The Pontiac ran several more cars off the road before entering the Town of Creedmoor. After the Pontiac entered the city limits, Officer Ted Frazier of the Creedmoor Police Department joined the chase. As Officer Frazier was heading east on N.C. Hwy. 56, the Pontiac and Officer Dunlap’s vehicle passed westbound traffic by entering the eastbound lane. Officer Frazier had to pull his vehicle to the side of the road to avoid being hit, and after the chase passed him, he turned around to follow as well. Officer Frazier testified in his deposition that traffic at the time was “very heavy” due to a Christmas parade which took place earlier in the day. As a result of the increased volume of cars on the road, the Pontiac, as well as Officer Dunlap’s vehicle, were weaving in and out of the westbound lane, the left turn lane, and the eastbound lane. Officer Frazier visually estimated the speed of the chase to be between 90 and 100 m.p.h., and his speed radar registered the speed of the vehicles at 103 m.p.h. Officer Frazier followed the chase as it “zigzagged” in and out of the heavy traffic, and he advised a dispatcher that “if the vehicles did not slow down, they would kill someone.”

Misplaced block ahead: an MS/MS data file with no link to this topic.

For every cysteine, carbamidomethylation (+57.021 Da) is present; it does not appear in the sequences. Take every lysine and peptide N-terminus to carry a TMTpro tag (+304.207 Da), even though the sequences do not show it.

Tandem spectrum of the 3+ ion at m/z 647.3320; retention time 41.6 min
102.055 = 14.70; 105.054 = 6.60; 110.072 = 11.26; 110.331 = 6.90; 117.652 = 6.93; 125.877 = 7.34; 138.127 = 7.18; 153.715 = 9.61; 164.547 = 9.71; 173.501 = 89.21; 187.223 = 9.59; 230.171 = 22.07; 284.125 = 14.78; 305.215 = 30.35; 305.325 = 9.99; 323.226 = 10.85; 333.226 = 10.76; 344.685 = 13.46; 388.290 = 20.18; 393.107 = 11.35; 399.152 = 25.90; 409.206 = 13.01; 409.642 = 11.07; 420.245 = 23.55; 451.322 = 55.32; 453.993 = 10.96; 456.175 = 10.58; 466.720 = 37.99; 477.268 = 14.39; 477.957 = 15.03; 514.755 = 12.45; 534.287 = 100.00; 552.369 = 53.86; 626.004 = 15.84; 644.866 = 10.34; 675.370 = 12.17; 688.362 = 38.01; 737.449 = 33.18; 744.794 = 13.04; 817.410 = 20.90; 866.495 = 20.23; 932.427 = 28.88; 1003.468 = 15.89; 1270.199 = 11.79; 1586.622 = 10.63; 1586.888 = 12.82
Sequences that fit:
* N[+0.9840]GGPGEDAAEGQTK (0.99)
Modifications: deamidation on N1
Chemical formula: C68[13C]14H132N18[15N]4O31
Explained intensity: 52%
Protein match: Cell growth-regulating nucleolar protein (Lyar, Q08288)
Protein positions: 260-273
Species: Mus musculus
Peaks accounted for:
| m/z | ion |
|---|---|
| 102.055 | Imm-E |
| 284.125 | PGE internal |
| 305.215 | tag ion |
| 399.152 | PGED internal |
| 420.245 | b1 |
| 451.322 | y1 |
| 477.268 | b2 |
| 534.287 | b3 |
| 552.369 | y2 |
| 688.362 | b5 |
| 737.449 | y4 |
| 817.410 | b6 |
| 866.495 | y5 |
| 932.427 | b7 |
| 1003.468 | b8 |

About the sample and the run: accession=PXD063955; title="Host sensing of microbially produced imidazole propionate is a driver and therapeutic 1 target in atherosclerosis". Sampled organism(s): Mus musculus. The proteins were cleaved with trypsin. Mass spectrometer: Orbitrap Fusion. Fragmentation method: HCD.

*302Trooper Harold Councilman encountered the chase in Creedmoor at the intersection of N.C. Hwy. 56 and N.C. Hwy. 50 (Main St.) as he was heading east on N.C. Hwy. 56. After Trooper Councilman turned around to head west on N.C. Hwy. 56 to assist, he lost sight of the chase. Trooper Councilman eventually discovered that the chase had turned north onto N.C. Hwy. 15. To catch up .to the Pontiac and Officer Dunlap, Trooper Councilman drove approximately 120 m.p.h., and he estimated the speed of the chase during his pursuit to be about 90 m.p.h. Trooper Councilman obtained visual contact with the chase about a half a mile before the collision eventually occurred. This last portion of road in the chase contained three hills, each of which prevented a driver going north from observing southbound traffic until the crest of the hill.